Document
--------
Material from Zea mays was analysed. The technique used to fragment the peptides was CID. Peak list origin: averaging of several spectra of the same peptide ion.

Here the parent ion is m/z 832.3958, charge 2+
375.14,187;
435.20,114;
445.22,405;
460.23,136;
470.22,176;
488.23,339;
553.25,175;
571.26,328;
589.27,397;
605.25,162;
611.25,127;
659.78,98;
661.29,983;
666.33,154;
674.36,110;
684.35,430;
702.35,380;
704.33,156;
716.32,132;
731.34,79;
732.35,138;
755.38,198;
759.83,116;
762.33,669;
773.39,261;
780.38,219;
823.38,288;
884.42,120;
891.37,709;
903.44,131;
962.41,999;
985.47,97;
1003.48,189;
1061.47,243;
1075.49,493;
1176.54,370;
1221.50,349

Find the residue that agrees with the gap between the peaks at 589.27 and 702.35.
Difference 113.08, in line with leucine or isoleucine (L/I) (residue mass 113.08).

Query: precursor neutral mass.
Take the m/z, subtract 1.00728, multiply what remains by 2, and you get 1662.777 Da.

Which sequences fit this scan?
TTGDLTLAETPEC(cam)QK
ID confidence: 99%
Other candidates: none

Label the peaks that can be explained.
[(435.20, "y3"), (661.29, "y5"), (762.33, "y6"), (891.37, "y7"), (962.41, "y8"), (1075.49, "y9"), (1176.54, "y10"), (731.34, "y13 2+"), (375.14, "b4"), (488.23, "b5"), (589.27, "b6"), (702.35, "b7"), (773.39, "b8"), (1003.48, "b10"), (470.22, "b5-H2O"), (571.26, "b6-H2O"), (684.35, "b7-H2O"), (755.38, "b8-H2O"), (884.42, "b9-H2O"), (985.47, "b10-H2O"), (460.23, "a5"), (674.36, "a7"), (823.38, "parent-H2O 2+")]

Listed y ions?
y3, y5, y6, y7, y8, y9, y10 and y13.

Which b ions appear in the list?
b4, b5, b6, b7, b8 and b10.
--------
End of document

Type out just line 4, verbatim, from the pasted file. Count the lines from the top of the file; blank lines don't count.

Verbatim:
435.20,114;